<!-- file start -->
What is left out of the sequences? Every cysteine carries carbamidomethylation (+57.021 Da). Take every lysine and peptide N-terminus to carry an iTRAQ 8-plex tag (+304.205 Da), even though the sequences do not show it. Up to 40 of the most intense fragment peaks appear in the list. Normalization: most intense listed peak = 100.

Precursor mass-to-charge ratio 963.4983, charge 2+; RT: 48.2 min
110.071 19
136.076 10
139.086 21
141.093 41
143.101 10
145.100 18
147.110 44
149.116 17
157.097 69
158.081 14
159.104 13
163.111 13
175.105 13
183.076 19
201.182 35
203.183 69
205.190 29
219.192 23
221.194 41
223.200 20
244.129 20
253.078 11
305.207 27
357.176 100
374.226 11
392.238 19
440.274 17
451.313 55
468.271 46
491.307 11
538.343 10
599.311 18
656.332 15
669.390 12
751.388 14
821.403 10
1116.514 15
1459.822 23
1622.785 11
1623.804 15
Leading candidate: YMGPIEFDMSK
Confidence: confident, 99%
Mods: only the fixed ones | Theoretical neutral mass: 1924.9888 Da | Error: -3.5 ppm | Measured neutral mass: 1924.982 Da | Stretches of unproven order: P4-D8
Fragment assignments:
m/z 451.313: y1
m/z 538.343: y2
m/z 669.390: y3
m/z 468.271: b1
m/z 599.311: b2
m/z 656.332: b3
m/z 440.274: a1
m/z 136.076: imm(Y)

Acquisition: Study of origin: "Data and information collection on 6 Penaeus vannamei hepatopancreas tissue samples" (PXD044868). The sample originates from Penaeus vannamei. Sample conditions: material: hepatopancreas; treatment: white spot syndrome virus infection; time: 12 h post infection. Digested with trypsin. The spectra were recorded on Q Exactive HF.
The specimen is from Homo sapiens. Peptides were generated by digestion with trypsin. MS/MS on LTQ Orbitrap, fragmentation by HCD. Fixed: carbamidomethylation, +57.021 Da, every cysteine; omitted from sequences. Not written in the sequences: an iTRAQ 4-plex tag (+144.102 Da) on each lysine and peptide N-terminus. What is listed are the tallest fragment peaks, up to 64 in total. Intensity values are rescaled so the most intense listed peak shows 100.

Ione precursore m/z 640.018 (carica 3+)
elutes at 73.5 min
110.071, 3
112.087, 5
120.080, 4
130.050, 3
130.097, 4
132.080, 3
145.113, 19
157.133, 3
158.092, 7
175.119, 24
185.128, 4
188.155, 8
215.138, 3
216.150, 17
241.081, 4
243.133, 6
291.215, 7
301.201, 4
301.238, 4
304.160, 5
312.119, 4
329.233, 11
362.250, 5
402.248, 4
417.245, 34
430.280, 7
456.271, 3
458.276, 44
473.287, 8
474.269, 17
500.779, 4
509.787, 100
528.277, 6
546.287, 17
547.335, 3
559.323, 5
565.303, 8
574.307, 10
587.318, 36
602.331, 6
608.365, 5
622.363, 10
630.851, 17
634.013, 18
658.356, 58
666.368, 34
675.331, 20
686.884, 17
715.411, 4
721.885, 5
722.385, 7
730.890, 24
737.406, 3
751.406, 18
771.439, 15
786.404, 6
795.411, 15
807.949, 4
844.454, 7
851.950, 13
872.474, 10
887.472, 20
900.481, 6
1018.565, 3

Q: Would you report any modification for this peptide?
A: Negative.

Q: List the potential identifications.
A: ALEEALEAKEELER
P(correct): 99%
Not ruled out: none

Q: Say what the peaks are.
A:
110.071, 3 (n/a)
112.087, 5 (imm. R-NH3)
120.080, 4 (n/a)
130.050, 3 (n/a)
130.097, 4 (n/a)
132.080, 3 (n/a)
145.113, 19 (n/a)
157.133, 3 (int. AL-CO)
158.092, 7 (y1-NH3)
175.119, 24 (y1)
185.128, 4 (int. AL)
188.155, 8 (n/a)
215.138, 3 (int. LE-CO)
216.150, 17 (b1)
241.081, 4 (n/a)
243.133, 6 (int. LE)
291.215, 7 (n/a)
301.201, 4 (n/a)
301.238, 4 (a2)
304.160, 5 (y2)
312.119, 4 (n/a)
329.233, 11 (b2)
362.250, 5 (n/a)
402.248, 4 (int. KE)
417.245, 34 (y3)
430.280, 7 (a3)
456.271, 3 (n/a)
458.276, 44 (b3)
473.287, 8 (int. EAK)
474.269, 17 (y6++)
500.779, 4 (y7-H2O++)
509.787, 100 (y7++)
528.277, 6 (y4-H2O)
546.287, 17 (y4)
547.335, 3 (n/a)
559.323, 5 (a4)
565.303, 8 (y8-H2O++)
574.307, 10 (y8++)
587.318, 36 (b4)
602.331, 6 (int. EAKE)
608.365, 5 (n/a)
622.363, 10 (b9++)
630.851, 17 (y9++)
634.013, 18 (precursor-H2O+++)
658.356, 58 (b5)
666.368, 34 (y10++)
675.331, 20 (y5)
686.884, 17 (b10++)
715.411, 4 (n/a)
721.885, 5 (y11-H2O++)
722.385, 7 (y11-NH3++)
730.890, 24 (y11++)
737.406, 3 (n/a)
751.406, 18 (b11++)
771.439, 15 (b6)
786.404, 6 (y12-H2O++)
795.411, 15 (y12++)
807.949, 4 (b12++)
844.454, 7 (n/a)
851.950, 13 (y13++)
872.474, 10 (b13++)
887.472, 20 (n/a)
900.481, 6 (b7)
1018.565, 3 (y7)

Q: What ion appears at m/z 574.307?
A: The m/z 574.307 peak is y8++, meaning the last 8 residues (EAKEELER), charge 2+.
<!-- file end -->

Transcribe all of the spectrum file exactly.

What is left out of the sequences? Every cysteine carries carbamidomethylation (+57.021 Da). Take every lysine and peptide N-terminus to carry an iTRAQ 8-plex tag (+304.205 Da), even though the sequences do not show it. Up to 40 of the most intense fragment peaks appear in the list. Normalization: most intense listed peak = 100.

Precursor mass-to-charge ratio 963.4983, charge 2+; RT: 48.2 min
110.071 19
136.076 10
139.086 21
141.093 41
143.101 10
145.100 18
147.110 44
149.116 17
157.097 69
158.081 14
159.104 13
163.111 13
175.105 13
183.076 19
201.182 35
203.183 69
205.190 29
219.192 23
221.194 41
223.200 20
244.129 20
253.078 11
305.207 27
357.176 100
374.226 11
392.238 19
440.274 17
451.313 55
468.271 46
491.307 11
538.343 10
599.311 18
656.332 15
669.390 12
751.388 14
821.403 10
1116.514 15
1459.822 23
1622.785 11
1623.804 15
Leading candidate: YMGPIEFDMSK
Confidence: confident, 99%
Mods: only the fixed ones | Theoretical neutral mass: 1924.9888 Da | Error: -3.5 ppm | Measured neutral mass: 1924.982 Da | Stretches of unproven order: P4-D8
Fragment assignments:
m/z 451.313: y1
m/z 538.343: y2
m/z 669.390: y3
m/z 468.271: b1
m/z 599.311: b2
m/z 656.332: b3
m/z 440.274: a1
m/z 136.076: imm(Y)

Acquisition: Study of origin: "Data and information collection on 6 Penaeus vannamei hepatopancreas tissue samples" (PXD044868). The sample originates from Penaeus vannamei. Sample conditions: material: hepatopancreas; treatment: white spot syndrome virus infection; time: 12 h post infection. Digested with trypsin. The spectra were recorded on Q Exactive HF.
The specimen is from Homo sapiens. Peptides were generated by digestion with trypsin. MS/MS on LTQ Orbitrap, fragmentation by HCD. Fixed: carbamidomethylation, +57.021 Da, every cysteine; omitted from sequences. Not written in the sequences: an iTRAQ 4-plex tag (+144.102 Da) on each lysine and peptide N-terminus. What is listed are the tallest fragment peaks, up to 64 in total. Intensity values are rescaled so the most intense listed peak shows 100.

Ione precursore m/z 640.018 (carica 3+)
elutes at 73.5 min
110.071, 3
112.087, 5
120.080, 4
130.050, 3
130.097, 4
132.080, 3
145.113, 19
157.133, 3
158.092, 7
175.119, 24
185.128, 4
188.155, 8
215.138, 3
216.150, 17
241.081, 4
243.133, 6
291.215, 7
301.201, 4
301.238, 4
304.160, 5
312.119, 4
329.233, 11
362.250, 5
402.248, 4
417.245, 34
430.280, 7
456.271, 3
458.276, 44
473.287, 8
474.269, 17
500.779, 4
509.787, 100
528.277, 6
546.287, 17
547.335, 3
559.323, 5
565.303, 8
574.307, 10
587.318, 36
602.331, 6
608.365, 5
622.363, 10
630.851, 17
634.013, 18
658.356, 58
666.368, 34
675.331, 20
686.884, 17
715.411, 4
721.885, 5
722.385, 7
730.890, 24
737.406, 3
751.406, 18
771.439, 15
786.404, 6
795.411, 15
807.949, 4
844.454, 7
851.950, 13
872.474, 10
887.472, 20
900.481, 6
1018.565, 3

Q: Would you report any modification for this peptide?
A: Negative.

Q: List the potential identifications.
A: ALEEALEAKEELER
P(correct): 99%
Not ruled out: none

Q: Say what the peaks are.
A:
110.071, 3 (n/a)
112.087, 5 (imm. R-NH3)
120.080, 4 (n/a)
130.050, 3 (n/a)
130.097, 4 (n/a)
132.080, 3 (n/a)
145.113, 19 (n/a)
157.133, 3 (int. AL-CO)
158.092, 7 (y1-NH3)
175.119, 24 (y1)
185.128, 4 (int. AL)
188.155, 8 (n/a)
215.138, 3 (int. LE-CO)
216.150, 17 (b1)
241.081, 4 (n/a)
243.133, 6 (int. LE)
291.215, 7 (n/a)
301.201, 4 (n/a)
301.238, 4 (a2)
304.160, 5 (y2)
312.119, 4 (n/a)
329.233, 11 (b2)
362.250, 5 (n/a)
402.248, 4 (int. KE)
417.245, 34 (y3)
430.280, 7 (a3)
456.271, 3 (n/a)
458.276, 44 (b3)
473.287, 8 (int. EAK)
474.269, 17 (y6++)
500.779, 4 (y7-H2O++)
509.787, 100 (y7++)
528.277, 6 (y4-H2O)
546.287, 17 (y4)
547.335, 3 (n/a)
559.323, 5 (a4)
565.303, 8 (y8-H2O++)
574.307, 10 (y8++)
587.318, 36 (b4)
602.331, 6 (int. EAKE)
608.365, 5 (n/a)
622.363, 10 (b9++)
630.851, 17 (y9++)
634.013, 18 (precursor-H2O+++)
658.356, 58 (b5)
666.368, 34 (y10++)
675.331, 20 (y5)
686.884, 17 (b10++)
715.411, 4 (n/a)
721.885, 5 (y11-H2O++)
722.385, 7 (y11-NH3++)
730.890, 24 (y11++)
737.406, 3 (n/a)
751.406, 18 (b11++)
771.439, 15 (b6)
786.404, 6 (y12-H2O++)
795.411, 15 (y12++)
807.949, 4 (b12++)
844.454, 7 (n/a)
851.950, 13 (y13++)
872.474, 10 (b13++)
887.472, 20 (n/a)
900.481, 6 (b7)
1018.565, 3 (y7)

Q: What ion appears at m/z 574.307?
A: The m/z 574.307 peak is y8++, meaning the last 8 residues (EAKEELER), charge 2+.